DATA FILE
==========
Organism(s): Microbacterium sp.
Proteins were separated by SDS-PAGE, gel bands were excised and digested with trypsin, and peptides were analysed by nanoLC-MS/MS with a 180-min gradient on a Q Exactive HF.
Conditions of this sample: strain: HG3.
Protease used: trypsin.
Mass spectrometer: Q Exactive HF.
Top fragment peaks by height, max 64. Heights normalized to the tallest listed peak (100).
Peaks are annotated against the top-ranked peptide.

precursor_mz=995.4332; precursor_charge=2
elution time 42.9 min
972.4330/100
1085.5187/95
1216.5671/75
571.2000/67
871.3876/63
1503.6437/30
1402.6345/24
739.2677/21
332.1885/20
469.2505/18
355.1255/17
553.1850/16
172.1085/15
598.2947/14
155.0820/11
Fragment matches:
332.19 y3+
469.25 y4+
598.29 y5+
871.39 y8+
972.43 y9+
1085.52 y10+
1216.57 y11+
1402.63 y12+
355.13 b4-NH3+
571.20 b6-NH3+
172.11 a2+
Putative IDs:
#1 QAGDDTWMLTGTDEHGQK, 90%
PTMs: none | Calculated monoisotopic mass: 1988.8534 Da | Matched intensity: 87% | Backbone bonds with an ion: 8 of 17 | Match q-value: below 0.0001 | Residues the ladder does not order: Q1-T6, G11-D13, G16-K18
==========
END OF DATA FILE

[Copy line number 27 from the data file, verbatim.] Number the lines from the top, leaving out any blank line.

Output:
469.25 y4+